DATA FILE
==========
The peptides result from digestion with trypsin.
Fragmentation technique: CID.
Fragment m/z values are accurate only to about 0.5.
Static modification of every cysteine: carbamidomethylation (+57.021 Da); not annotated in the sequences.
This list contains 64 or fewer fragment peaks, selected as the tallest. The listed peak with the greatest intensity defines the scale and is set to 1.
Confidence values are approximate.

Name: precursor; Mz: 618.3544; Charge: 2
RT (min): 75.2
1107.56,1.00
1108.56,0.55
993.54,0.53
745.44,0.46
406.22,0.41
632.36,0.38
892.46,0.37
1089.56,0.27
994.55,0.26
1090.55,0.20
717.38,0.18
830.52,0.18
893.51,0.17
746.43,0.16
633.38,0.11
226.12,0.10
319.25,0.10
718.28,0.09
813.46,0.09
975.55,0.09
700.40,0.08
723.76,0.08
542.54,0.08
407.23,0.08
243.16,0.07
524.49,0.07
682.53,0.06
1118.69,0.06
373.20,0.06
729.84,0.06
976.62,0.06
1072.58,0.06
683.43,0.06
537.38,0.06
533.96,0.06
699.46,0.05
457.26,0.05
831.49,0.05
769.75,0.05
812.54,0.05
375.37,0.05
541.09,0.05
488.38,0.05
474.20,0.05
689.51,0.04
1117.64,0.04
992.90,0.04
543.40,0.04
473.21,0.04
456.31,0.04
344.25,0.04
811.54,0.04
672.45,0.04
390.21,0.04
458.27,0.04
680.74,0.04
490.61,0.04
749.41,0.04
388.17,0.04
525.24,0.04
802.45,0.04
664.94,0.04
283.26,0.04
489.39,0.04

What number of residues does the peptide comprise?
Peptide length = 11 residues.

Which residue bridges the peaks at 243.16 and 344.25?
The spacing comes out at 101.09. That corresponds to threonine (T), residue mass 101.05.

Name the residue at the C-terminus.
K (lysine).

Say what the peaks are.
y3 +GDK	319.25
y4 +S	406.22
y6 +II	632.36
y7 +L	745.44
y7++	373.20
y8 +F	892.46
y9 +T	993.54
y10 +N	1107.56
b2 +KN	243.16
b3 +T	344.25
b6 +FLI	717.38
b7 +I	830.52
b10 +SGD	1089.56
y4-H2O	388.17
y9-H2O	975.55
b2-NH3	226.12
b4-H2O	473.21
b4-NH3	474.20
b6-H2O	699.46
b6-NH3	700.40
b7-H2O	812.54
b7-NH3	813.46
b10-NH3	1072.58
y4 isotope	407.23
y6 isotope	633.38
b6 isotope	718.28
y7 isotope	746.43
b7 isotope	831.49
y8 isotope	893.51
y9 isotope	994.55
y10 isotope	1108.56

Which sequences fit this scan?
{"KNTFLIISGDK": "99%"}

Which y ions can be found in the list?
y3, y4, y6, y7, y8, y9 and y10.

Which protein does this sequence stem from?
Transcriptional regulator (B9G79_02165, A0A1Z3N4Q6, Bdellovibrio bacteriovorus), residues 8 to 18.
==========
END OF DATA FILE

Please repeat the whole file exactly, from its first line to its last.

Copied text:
The peptides result from digestion with trypsin.
Fragmentation technique: CID.
Fragment m/z values are accurate only to about 0.5.
Static modification of every cysteine: carbamidomethylation (+57.021 Da); not annotated in the sequences.
This list contains 64 or fewer fragment peaks, selected as the tallest. The listed peak with the greatest intensity defines the scale and is set to 1.
Confidence values are approximate.

Name: precursor; Mz: 618.3544; Charge: 2
RT (min): 75.2
1107.56,1.00
1108.56,0.55
993.54,0.53
745.44,0.46
406.22,0.41
632.36,0.38
892.46,0.37
1089.56,0.27
994.55,0.26
1090.55,0.20
717.38,0.18
830.52,0.18
893.51,0.17
746.43,0.16
633.38,0.11
226.12,0.10
319.25,0.10
718.28,0.09
813.46,0.09
975.55,0.09
700.40,0.08
723.76,0.08
542.54,0.08
407.23,0.08
243.16,0.07
524.49,0.07
682.53,0.06
1118.69,0.06
373.20,0.06
729.84,0.06
976.62,0.06
1072.58,0.06
683.43,0.06
537.38,0.06
533.96,0.06
699.46,0.05
457.26,0.05
831.49,0.05
769.75,0.05
812.54,0.05
375.37,0.05
541.09,0.05
488.38,0.05
474.20,0.05
689.51,0.04
1117.64,0.04
992.90,0.04
543.40,0.04
473.21,0.04
456.31,0.04
344.25,0.04
811.54,0.04
672.45,0.04
390.21,0.04
458.27,0.04
680.74,0.04
490.61,0.04
749.41,0.04
388.17,0.04
525.24,0.04
802.45,0.04
664.94,0.04
283.26,0.04
489.39,0.04

What number of residues does the peptide comprise?
Peptide length = 11 residues.

Which residue bridges the peaks at 243.16 and 344.25?
The spacing comes out at 101.09. That corresponds to threonine (T), residue mass 101.05.

Name the residue at the C-terminus.
K (lysine).

Say what the peaks are.
y3 +GDK	319.25
y4 +S	406.22
y6 +II	632.36
y7 +L	745.44
y7++	373.20
y8 +F	892.46
y9 +T	993.54
y10 +N	1107.56
b2 +KN	243.16
b3 +T	344.25
b6 +FLI	717.38
b7 +I	830.52
b10 +SGD	1089.56
y4-H2O	388.17
y9-H2O	975.55
b2-NH3	226.12
b4-H2O	473.21
b4-NH3	474.20
b6-H2O	699.46
b6-NH3	700.40
b7-H2O	812.54
b7-NH3	813.46
b10-NH3	1072.58
y4 isotope	407.23
y6 isotope	633.38
b6 isotope	718.28
y7 isotope	746.43
b7 isotope	831.49
y8 isotope	893.51
y9 isotope	994.55
y10 isotope	1108.56

Which sequences fit this scan?
{"KNTFLIISGDK": "99%"}

Which y ions can be found in the list?
y3, y4, y6, y7, y8, y9 and y10.

Which protein does this sequence stem from?
Transcriptional regulator (B9G79_02165, A0A1Z3N4Q6, Bdellovibrio bacteriovorus), residues 8 to 18.